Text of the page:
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The arguments set forth in this Bloomberg article for keeping the death tax are weak (compare this other recent Bloomberg article pointing out the role inheritance plays in keeping whites richer than blacks), but the article comes close to making an important point so I’ll finish the job. While it’s ridiculous to think government will do a better job of spending the money than heirs, it is true that heirs will typically waste a good part of their inheritance if not the whole thing. So I think a better argument for keeping some level of death tax around is that it forces families to undertake serious planning about when and how heirs are to receive money. If government would encourage that kind of careful planning, yet avoid collecting much in actual tax (kind of like what we have now), that may be the optimal regime.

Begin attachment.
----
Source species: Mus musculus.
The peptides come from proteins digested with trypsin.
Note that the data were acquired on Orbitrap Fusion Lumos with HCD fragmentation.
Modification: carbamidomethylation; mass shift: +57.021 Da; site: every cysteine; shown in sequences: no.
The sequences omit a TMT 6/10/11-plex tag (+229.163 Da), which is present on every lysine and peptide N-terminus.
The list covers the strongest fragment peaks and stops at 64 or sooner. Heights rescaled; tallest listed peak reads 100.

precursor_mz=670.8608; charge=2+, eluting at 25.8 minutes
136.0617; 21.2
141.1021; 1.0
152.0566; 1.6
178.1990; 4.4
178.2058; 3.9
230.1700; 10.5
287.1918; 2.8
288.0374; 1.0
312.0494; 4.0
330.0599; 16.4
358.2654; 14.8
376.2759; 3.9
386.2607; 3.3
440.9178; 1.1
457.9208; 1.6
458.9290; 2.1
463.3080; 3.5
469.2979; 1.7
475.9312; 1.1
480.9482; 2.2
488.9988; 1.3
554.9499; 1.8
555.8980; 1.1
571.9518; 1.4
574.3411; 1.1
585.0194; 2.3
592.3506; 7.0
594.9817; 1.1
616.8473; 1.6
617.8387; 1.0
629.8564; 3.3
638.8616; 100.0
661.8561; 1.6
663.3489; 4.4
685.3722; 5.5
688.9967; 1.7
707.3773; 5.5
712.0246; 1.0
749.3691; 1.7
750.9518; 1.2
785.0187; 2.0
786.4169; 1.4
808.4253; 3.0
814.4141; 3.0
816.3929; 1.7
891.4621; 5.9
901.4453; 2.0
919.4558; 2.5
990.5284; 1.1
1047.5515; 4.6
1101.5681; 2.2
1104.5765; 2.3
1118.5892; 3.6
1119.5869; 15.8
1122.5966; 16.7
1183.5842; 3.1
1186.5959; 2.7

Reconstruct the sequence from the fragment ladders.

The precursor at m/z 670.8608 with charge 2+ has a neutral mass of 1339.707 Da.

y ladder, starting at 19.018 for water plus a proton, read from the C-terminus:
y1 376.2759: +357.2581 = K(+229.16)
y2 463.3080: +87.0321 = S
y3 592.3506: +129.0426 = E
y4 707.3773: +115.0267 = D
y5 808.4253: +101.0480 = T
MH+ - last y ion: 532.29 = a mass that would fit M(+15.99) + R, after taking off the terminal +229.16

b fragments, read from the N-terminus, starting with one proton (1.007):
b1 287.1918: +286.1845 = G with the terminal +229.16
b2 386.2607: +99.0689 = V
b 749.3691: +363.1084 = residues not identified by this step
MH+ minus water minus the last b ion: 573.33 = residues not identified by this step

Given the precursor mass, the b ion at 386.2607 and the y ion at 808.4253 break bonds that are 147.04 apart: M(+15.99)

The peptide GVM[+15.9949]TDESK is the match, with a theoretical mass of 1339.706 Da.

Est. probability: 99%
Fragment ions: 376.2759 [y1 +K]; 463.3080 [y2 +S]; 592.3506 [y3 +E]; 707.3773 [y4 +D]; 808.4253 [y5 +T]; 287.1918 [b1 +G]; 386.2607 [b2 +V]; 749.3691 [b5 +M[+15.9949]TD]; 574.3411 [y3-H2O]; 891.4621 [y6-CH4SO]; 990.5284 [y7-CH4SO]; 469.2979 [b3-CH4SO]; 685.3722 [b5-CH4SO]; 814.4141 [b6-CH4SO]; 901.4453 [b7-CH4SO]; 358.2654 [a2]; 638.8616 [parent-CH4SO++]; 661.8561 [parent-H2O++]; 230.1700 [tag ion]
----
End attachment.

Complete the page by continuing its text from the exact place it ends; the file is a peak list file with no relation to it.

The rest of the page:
Wouldn’t it be nice if families just did that on their own?

First, as economists like the University of Minnesota’s Fatih Guvenen have pointed out, there’s reason to think wealth taxes like the estate tax can make a nation more productive. Wealth often gets passed on to heirs who squander it on bad investments. They invest in companies or real estate with poor prospects. They speculate foolishly in the markets and lose their money. Or they park their wealth in low-earning bonds, keeping it from being invested in projects that will expand the economy.

Source: The ‘Death Tax’ Deserves to Live – Bloomberg View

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